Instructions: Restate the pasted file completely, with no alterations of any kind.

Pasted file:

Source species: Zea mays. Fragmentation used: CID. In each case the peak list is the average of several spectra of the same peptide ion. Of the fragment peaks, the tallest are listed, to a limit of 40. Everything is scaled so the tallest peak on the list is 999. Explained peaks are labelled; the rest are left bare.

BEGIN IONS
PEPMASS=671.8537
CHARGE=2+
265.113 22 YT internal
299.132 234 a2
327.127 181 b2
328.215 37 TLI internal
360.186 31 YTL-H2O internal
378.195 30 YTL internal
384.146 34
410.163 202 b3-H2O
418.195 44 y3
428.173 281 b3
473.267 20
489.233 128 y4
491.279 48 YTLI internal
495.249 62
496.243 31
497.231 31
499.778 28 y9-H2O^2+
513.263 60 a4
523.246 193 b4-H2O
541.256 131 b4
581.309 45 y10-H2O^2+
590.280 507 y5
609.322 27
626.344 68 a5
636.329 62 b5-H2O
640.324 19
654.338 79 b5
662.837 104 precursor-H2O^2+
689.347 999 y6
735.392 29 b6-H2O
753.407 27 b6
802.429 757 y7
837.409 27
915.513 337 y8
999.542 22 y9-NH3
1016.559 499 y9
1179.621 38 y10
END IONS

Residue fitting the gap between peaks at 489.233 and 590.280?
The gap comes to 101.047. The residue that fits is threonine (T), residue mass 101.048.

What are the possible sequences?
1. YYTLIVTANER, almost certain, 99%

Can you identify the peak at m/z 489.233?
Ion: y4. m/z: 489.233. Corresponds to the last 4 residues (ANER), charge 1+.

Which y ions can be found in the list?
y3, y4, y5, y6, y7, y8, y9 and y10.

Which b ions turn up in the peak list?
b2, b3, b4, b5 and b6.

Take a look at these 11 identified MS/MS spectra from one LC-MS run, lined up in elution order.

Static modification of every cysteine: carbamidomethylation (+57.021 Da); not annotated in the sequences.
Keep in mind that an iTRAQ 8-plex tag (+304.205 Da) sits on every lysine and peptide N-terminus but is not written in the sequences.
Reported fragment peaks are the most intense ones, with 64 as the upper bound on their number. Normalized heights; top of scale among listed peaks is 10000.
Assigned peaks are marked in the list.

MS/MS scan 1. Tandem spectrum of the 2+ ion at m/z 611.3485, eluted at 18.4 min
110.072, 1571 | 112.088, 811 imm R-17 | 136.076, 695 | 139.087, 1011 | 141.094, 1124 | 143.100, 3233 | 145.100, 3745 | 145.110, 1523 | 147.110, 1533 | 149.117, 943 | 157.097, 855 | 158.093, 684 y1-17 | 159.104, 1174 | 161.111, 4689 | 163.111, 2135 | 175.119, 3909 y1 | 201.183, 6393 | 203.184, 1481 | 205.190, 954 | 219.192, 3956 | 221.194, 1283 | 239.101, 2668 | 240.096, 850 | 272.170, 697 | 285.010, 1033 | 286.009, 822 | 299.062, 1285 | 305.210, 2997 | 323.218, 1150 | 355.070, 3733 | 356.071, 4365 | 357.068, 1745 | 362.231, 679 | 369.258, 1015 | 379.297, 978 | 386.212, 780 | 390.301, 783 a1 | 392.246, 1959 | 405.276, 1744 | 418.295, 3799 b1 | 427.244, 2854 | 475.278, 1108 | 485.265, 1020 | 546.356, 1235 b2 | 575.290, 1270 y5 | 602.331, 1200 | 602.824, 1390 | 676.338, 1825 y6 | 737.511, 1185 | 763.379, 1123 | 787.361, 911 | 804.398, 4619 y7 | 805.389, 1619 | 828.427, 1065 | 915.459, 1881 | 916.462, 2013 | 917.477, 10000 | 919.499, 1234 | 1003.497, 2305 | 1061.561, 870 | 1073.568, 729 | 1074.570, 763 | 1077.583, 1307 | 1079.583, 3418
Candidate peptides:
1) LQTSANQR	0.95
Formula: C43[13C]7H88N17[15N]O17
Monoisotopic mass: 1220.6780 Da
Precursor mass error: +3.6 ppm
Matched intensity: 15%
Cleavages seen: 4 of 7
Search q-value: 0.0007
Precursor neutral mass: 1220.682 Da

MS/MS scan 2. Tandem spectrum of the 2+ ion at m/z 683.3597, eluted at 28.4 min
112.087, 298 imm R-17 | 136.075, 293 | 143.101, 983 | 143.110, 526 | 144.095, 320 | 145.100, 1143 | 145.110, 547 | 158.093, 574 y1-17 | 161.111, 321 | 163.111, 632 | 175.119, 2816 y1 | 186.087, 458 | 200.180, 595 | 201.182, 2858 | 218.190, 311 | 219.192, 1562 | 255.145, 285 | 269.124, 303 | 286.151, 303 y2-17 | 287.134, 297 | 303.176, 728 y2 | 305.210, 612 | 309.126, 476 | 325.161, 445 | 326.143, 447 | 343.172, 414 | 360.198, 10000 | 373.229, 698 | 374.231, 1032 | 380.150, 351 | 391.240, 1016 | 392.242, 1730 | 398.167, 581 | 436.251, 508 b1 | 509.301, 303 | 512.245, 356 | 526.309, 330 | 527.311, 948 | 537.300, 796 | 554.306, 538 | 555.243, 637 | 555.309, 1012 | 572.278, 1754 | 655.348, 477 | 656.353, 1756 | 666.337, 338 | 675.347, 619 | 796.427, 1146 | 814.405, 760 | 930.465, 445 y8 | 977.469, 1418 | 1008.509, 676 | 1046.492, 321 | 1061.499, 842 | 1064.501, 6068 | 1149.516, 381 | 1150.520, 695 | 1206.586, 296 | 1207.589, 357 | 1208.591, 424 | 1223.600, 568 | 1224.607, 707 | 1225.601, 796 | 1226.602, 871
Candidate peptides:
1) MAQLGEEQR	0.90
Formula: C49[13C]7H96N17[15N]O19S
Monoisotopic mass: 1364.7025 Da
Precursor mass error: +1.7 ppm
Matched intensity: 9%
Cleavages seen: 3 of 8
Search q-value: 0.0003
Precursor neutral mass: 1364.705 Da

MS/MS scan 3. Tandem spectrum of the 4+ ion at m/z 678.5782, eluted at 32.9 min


Source species: Zea mays. Fragmentation used: CID. In each case the peak list is the average of several spectra of the same peptide ion. Of the fragment peaks, the tallest are listed, to a limit of 40. Everything is scaled so the tallest peak on the list is 999. Explained peaks are labelled; the rest are left bare.

BEGIN IONS
PEPMASS=671.8537
CHARGE=2+
265.113 22 YT internal
299.132 234 a2
327.127 181 b2
328.215 37 TLI internal
360.186 31 YTL-H2O internal
378.195 30 YTL internal
384.146 34
410.163 202 b3-H2O
418.195 44 y3
428.173 281 b3
473.267 20
489.233 128 y4
491.279 48 YTLI internal
495.249 62
496.243 31
497.231 31
499.778 28 y9-H2O^2+
513.263 60 a4
523.246 193 b4-H2O
541.256 131 b4
581.309 45 y10-H2O^2+
590.280 507 y5
609.322 27
626.344 68 a5
636.329 62 b5-H2O
640.324 19
654.338 79 b5
662.837 104 precursor-H2O^2+
689.347 999 y6
735.392 29 b6-H2O
753.407 27 b6
802.429 757 y7
837.409 27
915.513 337 y8
999.542 22 y9-NH3
1016.559 499 y9
1179.621 38 y10
END IONS

Residue fitting the gap between peaks at 489.233 and 590.280?
The gap comes to 101.047. The residue that fits is threonine (T), residue mass 101.048.

What are the possible sequences?
1. YYTLIVTANER, almost certain, 99%

Can you identify the peak at m/z 489.233?
Ion: y4. m/z: 489.233. Corresponds to the last 4 residues (ANER), charge 1+.

Which y ions can be found in the list?
y3, y4, y5, y6, y7, y8, y9 and y10.

Which b ions turn up in the peak list?
b2, b3, b4, b5 and b6.

Take a look at these 11 identified MS/MS spectra from one LC-MS run, lined up in elution order.

Static modification of every cysteine: carbamidomethylation (+57.021 Da); not annotated in the sequences.
Keep in mind that an iTRAQ 8-plex tag (+304.205 Da) sits on every lysine and peptide N-terminus but is not written in the sequences.
Reported fragment peaks are the most intense ones, with 64 as the upper bound on their number. Normalized heights; top of scale among listed peaks is 10000.
Assigned peaks are marked in the list.

MS/MS scan 1. Tandem spectrum of the 2+ ion at m/z 611.3485, eluted at 18.4 min
110.072, 1571 | 112.088, 811 imm R-17 | 136.076, 695 | 139.087, 1011 | 141.094, 1124 | 143.100, 3233 | 145.100, 3745 | 145.110, 1523 | 147.110, 1533 | 149.117, 943 | 157.097, 855 | 158.093, 684 y1-17 | 159.104, 1174 | 161.111, 4689 | 163.111, 2135 | 175.119, 3909 y1 | 201.183, 6393 | 203.184, 1481 | 205.190, 954 | 219.192, 3956 | 221.194, 1283 | 239.101, 2668 | 240.096, 850 | 272.170, 697 | 285.010, 1033 | 286.009, 822 | 299.062, 1285 | 305.210, 2997 | 323.218, 1150 | 355.070, 3733 | 356.071, 4365 | 357.068, 1745 | 362.231, 679 | 369.258, 1015 | 379.297, 978 | 386.212, 780 | 390.301, 783 a1 | 392.246, 1959 | 405.276, 1744 | 418.295, 3799 b1 | 427.244, 2854 | 475.278, 1108 | 485.265, 1020 | 546.356, 1235 b2 | 575.290, 1270 y5 | 602.331, 1200 | 602.824, 1390 | 676.338, 1825 y6 | 737.511, 1185 | 763.379, 1123 | 787.361, 911 | 804.398, 4619 y7 | 805.389, 1619 | 828.427, 1065 | 915.459, 1881 | 916.462, 2013 | 917.477, 10000 | 919.499, 1234 | 1003.497, 2305 | 1061.561, 870 | 1073.568, 729 | 1074.570, 763 | 1077.583, 1307 | 1079.583, 3418
Candidate peptides:
1) LQTSANQR	0.95
Formula: C43[13C]7H88N17[15N]O17
Monoisotopic mass: 1220.6780 Da
Precursor mass error: +3.6 ppm
Matched intensity: 15%
Cleavages seen: 4 of 7
Search q-value: 0.0007
Precursor neutral mass: 1220.682 Da

MS/MS scan 2. Tandem spectrum of the 2+ ion at m/z 683.3597, eluted at 28.4 min
112.087, 298 imm R-17 | 136.075, 293 | 143.101, 983 | 143.110, 526 | 144.095, 320 | 145.100, 1143 | 145.110, 547 | 158.093, 574 y1-17 | 161.111, 321 | 163.111, 632 | 175.119, 2816 y1 | 186.087, 458 | 200.180, 595 | 201.182, 2858 | 218.190, 311 | 219.192, 1562 | 255.145, 285 | 269.124, 303 | 286.151, 303 y2-17 | 287.134, 297 | 303.176, 728 y2 | 305.210, 612 | 309.126, 476 | 325.161, 445 | 326.143, 447 | 343.172, 414 | 360.198, 10000 | 373.229, 698 | 374.231, 1032 | 380.150, 351 | 391.240, 1016 | 392.242, 1730 | 398.167, 581 | 436.251, 508 b1 | 509.301, 303 | 512.245, 356 | 526.309, 330 | 527.311, 948 | 537.300, 796 | 554.306, 538 | 555.243, 637 | 555.309, 1012 | 572.278, 1754 | 655.348, 477 | 656.353, 1756 | 666.337, 338 | 675.347, 619 | 796.427, 1146 | 814.405, 760 | 930.465, 445 y8 | 977.469, 1418 | 1008.509, 676 | 1046.492, 321 | 1061.499, 842 | 1064.501, 6068 | 1149.516, 381 | 1150.520, 695 | 1206.586, 296 | 1207.589, 357 | 1208.591, 424 | 1223.600, 568 | 1224.607, 707 | 1225.601, 796 | 1226.602, 871
Candidate peptides:
1) MAQLGEEQR	0.90
Formula: C49[13C]7H96N17[15N]O19S
Monoisotopic mass: 1364.7025 Da
Precursor mass error: +1.7 ppm
Matched intensity: 9%
Cleavages seen: 3 of 8
Search q-value: 0.0003
Precursor neutral mass: 1364.705 Da

MS/MS scan 3. Tandem spectrum of the 4+ ion at m/z 678.5782, eluted at 32.9 min